Research output: Contribution to journalArticle

Nguyen, Tu T. ; Ellefson, Ralph D. ; Hodge, David O. ; Bailey, Kent R ; Kottke, Thomas E. ; Abu-Lebdeh, Haitham S. / Predictive value of electrophoretically detected lipoprotein(a) for coronary heart disease and cerebrovascular disease in a community-based cohort of 9936 men and women. In: Circulation. 1997 ; Vol. 96, No. 5. pp. 1390-1397.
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abstract = "Background: Elevated lipoprotein(a) [Lp(a)] levels have been associated with the presence of atherosclerotic disease. However, the results of prospective studies of Lp(a) and cardiovascular disease have been contradictory. Methods and Results: From 1968 through 1982, lipoprotein analysis was performed in 11 335 Olmsted County residents. Quantitative cholesterol and triglycerides were obtained along with semiquantitative Lp(a) levels based on electrophoretic pattern. Lp(a) bands were scored from 0 (absent) to 3 (increased). A cohort of 4967 men and 4968 women with no prior history of atherosclerotic disease who had baseline Lp(a) determinations were followed up for 14 years for development of coronary artery disease (CAD) and cerebrovascular disease (CVD). During 131 330 person-years of follow-up, there were 1848 CAD events and 841 CVD events. Age, diabetes, hypertension, cholesterol, and triglycerides were significantly and independently associated with an increased risk of CAD and CVD in men and women. There was a significant increase in the adjusted hazards ratio for CAD with increasing Lp(a) levels for men and women. For Lp(a) level 3, the hazard ratio was 1.9 (range, 1.3 to 2.9) in women and 1.6 (range, 1.0 to 2.5) in men. The adjusted hazard ratio for CVD showed an irregular association with Lp(a) levels in men and no association in women. Conclusions: In this cohort of 9936 men and women initially free of cardiovascular disease who were followed up for 14 years, Lp(a) was a significant predictor of risk of future CAD. Lp(a) was a weak risk factor for CVD in men and was not a significant predictor of CVD risk in women.",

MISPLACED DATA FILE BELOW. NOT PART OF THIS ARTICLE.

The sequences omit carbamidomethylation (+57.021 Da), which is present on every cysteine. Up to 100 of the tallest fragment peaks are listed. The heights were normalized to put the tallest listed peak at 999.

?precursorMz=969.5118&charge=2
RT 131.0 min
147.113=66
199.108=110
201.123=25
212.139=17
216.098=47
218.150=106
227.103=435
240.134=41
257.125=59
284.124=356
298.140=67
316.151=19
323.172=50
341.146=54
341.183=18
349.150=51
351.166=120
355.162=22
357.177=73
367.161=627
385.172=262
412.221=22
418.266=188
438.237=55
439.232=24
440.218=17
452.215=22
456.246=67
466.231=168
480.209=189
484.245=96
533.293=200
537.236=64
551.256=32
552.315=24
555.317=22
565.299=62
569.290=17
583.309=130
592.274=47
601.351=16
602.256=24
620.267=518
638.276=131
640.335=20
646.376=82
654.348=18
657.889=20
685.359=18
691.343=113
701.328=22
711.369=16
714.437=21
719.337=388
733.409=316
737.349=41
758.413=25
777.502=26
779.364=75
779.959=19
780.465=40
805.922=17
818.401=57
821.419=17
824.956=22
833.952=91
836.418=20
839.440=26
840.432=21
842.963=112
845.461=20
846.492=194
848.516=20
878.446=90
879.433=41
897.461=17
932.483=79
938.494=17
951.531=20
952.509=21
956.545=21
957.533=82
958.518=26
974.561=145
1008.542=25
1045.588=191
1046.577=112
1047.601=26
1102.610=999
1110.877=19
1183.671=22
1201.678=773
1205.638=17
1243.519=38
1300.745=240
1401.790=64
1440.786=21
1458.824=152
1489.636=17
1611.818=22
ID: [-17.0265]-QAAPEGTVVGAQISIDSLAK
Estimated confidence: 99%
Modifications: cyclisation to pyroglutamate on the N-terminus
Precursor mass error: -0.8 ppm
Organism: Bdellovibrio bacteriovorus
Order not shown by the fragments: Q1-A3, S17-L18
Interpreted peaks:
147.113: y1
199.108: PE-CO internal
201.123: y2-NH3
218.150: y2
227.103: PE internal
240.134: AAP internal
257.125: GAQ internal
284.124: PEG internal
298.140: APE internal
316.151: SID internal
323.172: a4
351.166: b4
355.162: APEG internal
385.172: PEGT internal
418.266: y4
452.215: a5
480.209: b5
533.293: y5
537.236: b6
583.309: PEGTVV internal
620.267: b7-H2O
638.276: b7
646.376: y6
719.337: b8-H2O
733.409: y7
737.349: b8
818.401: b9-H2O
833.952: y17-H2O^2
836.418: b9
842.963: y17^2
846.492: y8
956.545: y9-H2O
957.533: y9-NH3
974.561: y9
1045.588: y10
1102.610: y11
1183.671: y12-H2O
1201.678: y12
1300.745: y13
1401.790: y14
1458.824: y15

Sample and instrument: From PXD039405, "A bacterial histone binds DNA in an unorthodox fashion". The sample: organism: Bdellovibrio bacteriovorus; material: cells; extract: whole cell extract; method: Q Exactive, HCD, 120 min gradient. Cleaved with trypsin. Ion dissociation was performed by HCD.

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AU - Nguyen, Tu T.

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AU - Hodge, David O.

AU - Bailey, Kent R

AU - Kottke, Thomas E.

AU - Abu-Lebdeh, Haitham S.